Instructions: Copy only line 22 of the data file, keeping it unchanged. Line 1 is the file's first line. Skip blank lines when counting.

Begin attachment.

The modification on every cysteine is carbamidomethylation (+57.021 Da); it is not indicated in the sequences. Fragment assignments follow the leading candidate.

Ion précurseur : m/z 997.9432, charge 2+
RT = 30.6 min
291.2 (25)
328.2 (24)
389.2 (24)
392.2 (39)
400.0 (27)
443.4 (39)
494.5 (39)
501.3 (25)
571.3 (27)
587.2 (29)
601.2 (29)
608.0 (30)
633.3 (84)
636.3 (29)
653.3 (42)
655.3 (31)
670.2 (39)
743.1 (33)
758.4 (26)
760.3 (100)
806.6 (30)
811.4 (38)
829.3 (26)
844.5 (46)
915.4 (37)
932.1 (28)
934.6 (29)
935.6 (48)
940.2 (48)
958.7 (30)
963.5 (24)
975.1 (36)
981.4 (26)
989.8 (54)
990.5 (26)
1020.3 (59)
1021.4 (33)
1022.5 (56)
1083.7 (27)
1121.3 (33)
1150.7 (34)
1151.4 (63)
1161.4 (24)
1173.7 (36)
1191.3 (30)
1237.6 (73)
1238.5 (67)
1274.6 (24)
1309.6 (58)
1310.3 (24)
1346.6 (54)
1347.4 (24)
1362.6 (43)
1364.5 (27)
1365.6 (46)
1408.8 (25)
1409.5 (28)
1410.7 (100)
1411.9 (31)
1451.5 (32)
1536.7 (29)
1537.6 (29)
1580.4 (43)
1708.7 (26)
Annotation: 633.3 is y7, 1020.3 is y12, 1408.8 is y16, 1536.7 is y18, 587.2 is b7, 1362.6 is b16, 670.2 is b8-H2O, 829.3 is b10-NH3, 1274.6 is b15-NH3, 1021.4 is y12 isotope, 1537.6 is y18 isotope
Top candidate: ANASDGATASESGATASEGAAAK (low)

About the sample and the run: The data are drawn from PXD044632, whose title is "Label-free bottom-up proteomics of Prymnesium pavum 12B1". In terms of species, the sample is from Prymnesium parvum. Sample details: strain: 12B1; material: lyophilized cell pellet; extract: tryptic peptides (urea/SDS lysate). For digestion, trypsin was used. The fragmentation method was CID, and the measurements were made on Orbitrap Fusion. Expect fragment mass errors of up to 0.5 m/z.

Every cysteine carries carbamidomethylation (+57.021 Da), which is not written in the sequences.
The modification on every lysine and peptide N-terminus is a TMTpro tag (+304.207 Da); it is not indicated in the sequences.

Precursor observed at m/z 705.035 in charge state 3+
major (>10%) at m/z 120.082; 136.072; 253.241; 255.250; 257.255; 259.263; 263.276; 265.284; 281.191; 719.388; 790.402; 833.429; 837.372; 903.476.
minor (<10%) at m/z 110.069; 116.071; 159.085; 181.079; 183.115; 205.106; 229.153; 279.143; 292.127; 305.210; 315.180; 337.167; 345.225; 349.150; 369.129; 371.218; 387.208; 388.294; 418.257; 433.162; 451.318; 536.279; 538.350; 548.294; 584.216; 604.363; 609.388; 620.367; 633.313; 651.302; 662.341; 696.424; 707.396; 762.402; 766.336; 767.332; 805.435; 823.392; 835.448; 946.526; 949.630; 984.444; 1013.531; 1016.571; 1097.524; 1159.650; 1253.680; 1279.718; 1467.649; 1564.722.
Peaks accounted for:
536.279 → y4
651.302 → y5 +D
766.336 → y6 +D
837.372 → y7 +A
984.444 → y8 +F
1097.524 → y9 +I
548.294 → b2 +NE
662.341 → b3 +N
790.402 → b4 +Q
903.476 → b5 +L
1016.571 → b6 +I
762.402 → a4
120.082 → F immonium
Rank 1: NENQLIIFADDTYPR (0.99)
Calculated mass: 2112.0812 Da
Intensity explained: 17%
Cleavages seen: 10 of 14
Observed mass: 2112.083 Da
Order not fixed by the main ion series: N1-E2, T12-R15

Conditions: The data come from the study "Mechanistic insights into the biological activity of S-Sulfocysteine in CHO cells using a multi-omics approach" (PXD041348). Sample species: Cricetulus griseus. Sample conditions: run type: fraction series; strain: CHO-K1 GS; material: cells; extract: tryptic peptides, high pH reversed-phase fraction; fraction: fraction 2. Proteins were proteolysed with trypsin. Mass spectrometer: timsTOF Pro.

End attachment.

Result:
758.4 (26)